Tips for Acclimating to Your New Surroundings After a Move

Every year, some 40 million Americans move to a new home. If you move your family, you want to ensure that everyone is adjusting well. This is especially important if you have little ones who must further navigate new people and places at school. If you have recently moved from out of town, follow these guidelines to help you and your loved ones get comfortable in your house, neighborhood, and broader community.

Create a cozy space at home

Your first focus should be the house itself. Tackle kids’ rooms first: Assemble the bed or crib, designate storage for clothing versus toys, and make sure essentials like diapers are readily accessible. You can take care of aesthetic touches like wall decals and other decor later. The key is to set kids up with a comfy space where they feel at home (and can safely stay out of your way while you unpack further without interruption). To keep kids busy during the move, set aside a box of entertainment with items like coloring books and crayons.

With children out of the way, turn to the kitchen and the bathroom first. Being able to enjoy a home-cooked meal and take a hot shower will already make your new space feel more homey. Once you have the basics out of the way, you can deal with the details of decorating. Take colors, for instance. Coordinating furniture and textiles gives a cohesive appearance.

Connect with others in the neighborhood

Once your property is set up, focus on connecting with the neighborhood. Realtor.com has tips for getting to know your new neighbors, such as taking the dog for a walk or hosting a casual get together. You can even leave a note in neighboring mailboxes, sharing basic details about your family. This is a great way to find connections for your kids; you never know if a family in the area has little ones in the same age range.

The key to connecting with your community will be getting out of the house. Visit local stores and introduce yourself to the people working there or take the time to sit at your local coffee shop. Check out bulletin boards with area news and events, such as area yard sales. If there is a visitors center or public library nearby, this is also a great place to look. Finally, you can identify local newspapers using the Hometown News database.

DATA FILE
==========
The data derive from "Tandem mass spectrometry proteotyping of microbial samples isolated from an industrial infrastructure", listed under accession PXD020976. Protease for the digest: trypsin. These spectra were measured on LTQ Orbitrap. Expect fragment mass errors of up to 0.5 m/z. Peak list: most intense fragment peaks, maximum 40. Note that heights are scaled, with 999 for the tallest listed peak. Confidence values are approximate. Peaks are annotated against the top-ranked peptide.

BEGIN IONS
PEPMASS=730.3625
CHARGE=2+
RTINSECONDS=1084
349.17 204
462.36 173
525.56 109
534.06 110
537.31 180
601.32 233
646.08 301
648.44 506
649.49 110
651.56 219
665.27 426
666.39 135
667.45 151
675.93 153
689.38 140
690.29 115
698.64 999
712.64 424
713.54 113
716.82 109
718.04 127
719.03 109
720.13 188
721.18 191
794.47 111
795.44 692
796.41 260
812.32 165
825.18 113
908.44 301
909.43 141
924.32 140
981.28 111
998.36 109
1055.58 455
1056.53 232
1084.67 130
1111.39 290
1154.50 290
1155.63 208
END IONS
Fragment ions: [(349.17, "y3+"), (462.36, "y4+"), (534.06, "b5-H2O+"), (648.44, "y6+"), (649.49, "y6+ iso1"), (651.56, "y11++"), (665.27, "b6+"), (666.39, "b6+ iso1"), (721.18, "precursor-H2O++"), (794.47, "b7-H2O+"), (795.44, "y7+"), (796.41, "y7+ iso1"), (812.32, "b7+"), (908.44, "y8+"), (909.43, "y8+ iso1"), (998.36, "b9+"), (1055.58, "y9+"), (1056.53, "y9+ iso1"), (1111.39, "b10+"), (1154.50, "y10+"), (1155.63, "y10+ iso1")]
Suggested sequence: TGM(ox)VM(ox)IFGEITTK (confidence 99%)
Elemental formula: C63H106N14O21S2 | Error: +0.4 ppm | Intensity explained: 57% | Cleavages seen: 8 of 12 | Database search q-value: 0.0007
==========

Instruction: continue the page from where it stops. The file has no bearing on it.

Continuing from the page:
Identify your community resources

Finally, it’s essential to identify resources in your community that you will need. This includes practicalities, like the nearest hardware store for when you need a hammer and nails to hang pictures, as well as healthcare and similar resources. For instance, say your child has asthma and will need prescription refills for their inhaler. You want to identify a pediatrician and pharmacy as soon as possible. 

Get your internet set up as soon as possible so you can start your research. For instance, if you’ve recently moved to Nevada, you should look to identify community resources. You can find a local pharmacy through the National Community Pharmacists Association zip code search. You can use online resources like HealthyChildren.org to find a pediatrician. Need a gym? Anytime Fitness has multiple locations throughout the state. If you have a pet, the Nevada State Board of Veterinary Medical Examiners allows you to search for licensed vets online. Finally, if you’ve moved from out of state, you will want to update your car insurance (Nevada residents pay an average of $104 per month for auto insurance).

With these tips and tricks, you will be well on your way to settling into your new community. Keep in mind that it will take time to feel fully “at home,” and be patient, especially with kids who may miss their old school or friends. Encouraging everyone in the family to get active in the local community will help you adjust more quickly.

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